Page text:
Tackling the unique relationship and new roles of “old hats”

Increased transcriptional complexity in human and other higher eukaryotes is controlled by a sophisticated interplay of three RNA polymerases (Pol) that give rise to a variety of transcripts with different functions. For example, Pol II-derived mRNA codons and Pol III-transcribed tRNA anticodons are inevitable linked during translation. Previously, we have shown that mRNA codon usage is evolutionarily stable but the pool of tRNA anticodons needs to be actively controlled during species evolution, organ development and cancer. We are continuing to investige how co-evolution of codons and anticodons is controlled to ensure optimal translational efficienies. In addition, we have identified new roles of tRNAs and are currenty undertaking a multidisciplinary appraoch to investigate the precise mechanism of tRNA gene evolution, processing and functionality.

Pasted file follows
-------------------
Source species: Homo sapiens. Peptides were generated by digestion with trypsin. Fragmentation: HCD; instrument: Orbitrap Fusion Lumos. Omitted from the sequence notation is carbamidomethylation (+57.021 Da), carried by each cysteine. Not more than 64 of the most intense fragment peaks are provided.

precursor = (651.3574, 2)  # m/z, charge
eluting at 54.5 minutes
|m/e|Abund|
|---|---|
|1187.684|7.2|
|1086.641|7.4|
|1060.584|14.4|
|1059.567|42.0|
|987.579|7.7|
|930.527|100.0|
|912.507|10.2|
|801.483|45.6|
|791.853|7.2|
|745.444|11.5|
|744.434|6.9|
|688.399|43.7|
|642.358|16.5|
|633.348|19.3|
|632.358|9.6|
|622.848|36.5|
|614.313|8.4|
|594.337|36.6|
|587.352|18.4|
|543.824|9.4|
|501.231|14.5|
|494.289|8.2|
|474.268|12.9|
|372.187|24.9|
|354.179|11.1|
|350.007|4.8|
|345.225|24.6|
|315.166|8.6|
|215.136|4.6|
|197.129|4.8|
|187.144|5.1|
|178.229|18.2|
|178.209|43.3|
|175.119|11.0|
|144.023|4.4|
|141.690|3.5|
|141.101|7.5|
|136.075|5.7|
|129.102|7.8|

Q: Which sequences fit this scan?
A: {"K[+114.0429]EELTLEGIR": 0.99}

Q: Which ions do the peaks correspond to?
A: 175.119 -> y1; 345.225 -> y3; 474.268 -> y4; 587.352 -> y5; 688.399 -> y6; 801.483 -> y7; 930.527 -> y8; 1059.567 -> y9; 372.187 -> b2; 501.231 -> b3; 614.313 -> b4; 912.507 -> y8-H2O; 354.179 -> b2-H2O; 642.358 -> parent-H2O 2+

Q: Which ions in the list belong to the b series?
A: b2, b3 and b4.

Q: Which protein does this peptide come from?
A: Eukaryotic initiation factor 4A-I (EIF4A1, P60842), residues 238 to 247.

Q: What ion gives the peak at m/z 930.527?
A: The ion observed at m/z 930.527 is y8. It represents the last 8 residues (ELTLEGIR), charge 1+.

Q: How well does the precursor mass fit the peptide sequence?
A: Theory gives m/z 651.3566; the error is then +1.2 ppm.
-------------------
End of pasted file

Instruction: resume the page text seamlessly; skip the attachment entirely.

Understanding the cell’s manoeuvre to advance vs. preserve functionality 

Genomes evolve rapidly. Major contributors to this effect are transposable elements (TE). Although TE repeat sequences constitute up to two thirds of the human genome, we lack knowledge about the underlying regulatory mechanism by which TEs create genomic innovations and at the same time get constrained to preserve genomic integrity. We found that noncoding RNAs act as essential players in this paradoxical arms race between genome evolvability and stability. At present, we explore how TEs get mobilized and lead to the emergence of genes or alter regulatory processes in diverse vertebrate species and disease settings using a comparative genomics approach.